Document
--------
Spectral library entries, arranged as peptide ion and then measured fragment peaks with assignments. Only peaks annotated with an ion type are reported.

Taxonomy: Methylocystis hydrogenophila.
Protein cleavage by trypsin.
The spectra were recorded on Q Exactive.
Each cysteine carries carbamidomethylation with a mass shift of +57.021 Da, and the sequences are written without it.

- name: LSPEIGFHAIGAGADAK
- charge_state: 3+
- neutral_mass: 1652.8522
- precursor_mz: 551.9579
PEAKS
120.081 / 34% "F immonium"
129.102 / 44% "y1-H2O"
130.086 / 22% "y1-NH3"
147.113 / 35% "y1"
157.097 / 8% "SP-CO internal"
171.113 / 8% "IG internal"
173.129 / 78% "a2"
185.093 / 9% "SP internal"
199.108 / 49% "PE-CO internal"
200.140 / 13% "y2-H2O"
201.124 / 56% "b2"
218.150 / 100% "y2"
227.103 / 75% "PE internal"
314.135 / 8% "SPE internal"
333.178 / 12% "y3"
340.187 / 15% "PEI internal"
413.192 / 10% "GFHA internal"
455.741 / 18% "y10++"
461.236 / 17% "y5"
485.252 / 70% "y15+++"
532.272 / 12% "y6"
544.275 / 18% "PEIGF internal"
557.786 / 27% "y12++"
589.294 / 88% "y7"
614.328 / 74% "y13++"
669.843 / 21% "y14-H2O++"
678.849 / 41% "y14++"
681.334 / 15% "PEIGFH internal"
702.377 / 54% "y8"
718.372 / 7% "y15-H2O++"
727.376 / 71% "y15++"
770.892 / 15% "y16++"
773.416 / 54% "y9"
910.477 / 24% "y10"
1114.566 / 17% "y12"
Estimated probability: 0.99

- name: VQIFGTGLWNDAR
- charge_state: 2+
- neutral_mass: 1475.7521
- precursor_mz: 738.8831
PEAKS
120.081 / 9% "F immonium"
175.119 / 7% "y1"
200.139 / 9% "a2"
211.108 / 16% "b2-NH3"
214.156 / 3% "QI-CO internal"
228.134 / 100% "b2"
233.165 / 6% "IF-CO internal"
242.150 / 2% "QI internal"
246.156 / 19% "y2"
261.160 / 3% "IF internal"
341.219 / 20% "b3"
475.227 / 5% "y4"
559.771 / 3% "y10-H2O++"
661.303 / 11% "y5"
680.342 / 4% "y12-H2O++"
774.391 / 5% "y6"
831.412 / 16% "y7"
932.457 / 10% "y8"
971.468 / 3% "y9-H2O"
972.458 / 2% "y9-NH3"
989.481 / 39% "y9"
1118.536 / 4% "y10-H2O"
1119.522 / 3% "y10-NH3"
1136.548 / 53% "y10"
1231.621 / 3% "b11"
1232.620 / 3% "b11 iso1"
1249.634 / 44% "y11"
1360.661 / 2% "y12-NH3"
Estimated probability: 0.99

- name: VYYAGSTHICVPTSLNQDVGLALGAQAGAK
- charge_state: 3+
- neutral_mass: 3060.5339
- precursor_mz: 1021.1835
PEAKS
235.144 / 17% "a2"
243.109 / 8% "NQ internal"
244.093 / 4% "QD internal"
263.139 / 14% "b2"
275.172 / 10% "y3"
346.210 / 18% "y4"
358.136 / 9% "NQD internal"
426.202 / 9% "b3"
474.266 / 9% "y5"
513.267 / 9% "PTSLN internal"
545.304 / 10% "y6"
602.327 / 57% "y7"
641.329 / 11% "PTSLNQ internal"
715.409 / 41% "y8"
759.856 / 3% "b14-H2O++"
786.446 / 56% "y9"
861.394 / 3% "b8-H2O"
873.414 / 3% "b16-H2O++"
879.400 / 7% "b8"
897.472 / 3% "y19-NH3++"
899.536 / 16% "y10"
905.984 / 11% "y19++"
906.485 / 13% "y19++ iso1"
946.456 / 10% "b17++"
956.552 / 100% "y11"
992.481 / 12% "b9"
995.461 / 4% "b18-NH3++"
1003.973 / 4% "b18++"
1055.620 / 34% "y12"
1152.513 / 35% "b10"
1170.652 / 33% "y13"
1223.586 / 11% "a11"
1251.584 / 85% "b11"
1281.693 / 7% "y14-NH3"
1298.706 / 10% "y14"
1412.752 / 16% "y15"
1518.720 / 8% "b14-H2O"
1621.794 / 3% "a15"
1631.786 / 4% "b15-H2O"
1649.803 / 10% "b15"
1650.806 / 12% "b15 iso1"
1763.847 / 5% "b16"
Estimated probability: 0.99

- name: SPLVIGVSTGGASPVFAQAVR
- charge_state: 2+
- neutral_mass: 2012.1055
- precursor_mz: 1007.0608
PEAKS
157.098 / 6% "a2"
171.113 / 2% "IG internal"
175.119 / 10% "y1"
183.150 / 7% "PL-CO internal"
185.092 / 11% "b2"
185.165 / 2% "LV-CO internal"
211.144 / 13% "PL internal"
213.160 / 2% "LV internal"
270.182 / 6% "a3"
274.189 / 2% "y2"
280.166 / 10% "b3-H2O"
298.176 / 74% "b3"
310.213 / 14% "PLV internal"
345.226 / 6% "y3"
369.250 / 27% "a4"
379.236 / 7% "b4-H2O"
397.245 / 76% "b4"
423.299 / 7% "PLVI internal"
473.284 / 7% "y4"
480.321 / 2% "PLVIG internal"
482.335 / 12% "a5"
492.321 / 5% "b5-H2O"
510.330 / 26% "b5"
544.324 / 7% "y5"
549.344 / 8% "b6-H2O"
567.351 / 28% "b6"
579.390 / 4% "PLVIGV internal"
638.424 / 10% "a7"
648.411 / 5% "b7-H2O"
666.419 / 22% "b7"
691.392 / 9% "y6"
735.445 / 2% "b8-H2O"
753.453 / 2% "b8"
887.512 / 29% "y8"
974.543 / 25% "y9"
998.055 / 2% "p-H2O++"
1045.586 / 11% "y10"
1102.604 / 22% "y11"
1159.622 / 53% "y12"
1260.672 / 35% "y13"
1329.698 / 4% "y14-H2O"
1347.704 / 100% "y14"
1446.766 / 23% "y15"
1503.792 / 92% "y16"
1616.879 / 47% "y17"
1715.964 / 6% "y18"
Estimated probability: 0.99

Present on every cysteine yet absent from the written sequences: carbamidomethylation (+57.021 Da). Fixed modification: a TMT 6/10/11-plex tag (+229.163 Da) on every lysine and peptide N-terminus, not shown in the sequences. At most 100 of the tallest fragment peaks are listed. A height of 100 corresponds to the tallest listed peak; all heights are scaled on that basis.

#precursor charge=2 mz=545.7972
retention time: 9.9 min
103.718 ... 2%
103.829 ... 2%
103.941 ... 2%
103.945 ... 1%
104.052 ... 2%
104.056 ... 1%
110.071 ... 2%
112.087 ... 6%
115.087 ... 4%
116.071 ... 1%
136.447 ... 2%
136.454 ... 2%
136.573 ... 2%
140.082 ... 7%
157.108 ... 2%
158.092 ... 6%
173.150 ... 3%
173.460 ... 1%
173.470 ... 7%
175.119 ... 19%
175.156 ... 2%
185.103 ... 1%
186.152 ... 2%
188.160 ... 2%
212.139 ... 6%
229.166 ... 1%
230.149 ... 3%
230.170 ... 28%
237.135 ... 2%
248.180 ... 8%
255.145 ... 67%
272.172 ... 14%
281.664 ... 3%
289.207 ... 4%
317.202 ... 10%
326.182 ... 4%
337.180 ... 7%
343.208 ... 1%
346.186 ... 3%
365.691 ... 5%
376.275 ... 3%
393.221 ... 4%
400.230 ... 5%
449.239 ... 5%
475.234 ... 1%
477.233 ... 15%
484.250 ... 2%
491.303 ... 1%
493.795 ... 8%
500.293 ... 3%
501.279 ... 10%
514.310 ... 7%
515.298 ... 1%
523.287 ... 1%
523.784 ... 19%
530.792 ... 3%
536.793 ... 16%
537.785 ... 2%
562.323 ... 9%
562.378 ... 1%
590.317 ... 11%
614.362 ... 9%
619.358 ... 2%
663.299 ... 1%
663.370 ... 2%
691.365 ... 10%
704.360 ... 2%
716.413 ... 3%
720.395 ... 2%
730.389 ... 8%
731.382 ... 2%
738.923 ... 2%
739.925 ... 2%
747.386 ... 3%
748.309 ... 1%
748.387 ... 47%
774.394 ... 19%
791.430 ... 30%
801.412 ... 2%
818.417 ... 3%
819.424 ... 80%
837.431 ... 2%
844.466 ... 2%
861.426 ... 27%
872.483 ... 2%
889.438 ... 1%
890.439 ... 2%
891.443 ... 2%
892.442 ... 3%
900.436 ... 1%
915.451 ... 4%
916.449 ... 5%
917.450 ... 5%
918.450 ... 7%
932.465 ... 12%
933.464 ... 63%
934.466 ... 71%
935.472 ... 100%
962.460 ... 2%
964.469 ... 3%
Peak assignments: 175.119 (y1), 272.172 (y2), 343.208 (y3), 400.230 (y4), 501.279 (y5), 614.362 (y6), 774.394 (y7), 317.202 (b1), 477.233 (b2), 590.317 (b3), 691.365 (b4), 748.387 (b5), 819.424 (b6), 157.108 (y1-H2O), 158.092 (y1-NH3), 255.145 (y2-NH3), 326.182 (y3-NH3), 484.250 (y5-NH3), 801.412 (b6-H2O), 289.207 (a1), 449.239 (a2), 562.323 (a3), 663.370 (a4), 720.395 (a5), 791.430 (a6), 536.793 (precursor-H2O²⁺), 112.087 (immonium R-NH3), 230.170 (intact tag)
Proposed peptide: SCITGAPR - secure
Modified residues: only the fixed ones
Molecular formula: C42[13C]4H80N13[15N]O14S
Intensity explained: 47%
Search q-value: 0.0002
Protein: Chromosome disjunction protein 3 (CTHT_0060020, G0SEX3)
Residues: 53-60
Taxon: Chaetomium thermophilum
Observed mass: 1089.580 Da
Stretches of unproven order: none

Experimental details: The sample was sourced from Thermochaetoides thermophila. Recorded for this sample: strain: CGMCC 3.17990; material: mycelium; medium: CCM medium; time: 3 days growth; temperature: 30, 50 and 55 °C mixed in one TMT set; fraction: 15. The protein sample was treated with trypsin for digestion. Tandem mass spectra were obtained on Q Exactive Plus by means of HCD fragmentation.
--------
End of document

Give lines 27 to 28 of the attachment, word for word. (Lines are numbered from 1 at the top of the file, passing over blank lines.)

413.192 / 10% "GFHA internal"
455.741 / 18% "y10++"